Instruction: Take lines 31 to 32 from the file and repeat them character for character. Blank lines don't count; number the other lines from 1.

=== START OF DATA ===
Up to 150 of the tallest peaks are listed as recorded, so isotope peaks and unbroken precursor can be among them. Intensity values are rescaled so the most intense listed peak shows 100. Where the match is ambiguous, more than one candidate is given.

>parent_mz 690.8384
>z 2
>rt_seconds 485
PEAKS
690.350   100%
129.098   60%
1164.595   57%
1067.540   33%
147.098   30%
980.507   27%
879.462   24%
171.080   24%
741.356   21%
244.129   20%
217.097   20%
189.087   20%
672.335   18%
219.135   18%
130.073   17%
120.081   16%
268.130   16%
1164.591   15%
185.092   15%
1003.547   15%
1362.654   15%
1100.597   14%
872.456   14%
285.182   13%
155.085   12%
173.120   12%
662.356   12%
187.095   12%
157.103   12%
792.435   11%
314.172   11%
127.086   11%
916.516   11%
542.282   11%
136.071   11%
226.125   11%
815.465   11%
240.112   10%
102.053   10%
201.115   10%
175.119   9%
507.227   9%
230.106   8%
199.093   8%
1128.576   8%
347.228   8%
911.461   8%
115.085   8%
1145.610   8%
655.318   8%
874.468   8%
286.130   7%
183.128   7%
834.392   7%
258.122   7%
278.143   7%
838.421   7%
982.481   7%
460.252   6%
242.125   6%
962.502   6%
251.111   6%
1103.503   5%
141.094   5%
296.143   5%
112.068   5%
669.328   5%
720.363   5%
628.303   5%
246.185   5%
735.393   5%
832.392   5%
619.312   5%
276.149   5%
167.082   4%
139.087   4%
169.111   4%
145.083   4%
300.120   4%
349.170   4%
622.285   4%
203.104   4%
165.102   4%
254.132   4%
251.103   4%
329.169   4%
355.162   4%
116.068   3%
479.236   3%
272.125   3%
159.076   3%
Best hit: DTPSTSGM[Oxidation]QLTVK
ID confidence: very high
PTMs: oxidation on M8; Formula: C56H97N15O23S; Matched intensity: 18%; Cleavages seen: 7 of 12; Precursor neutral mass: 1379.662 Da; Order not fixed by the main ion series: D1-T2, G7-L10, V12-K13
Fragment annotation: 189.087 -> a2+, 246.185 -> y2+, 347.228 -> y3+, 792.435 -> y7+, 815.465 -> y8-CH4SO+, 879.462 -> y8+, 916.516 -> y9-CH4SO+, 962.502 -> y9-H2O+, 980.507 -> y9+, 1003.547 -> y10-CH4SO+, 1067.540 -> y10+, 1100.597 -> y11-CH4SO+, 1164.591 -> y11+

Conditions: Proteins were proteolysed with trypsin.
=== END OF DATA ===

173.120   12%
662.356   12%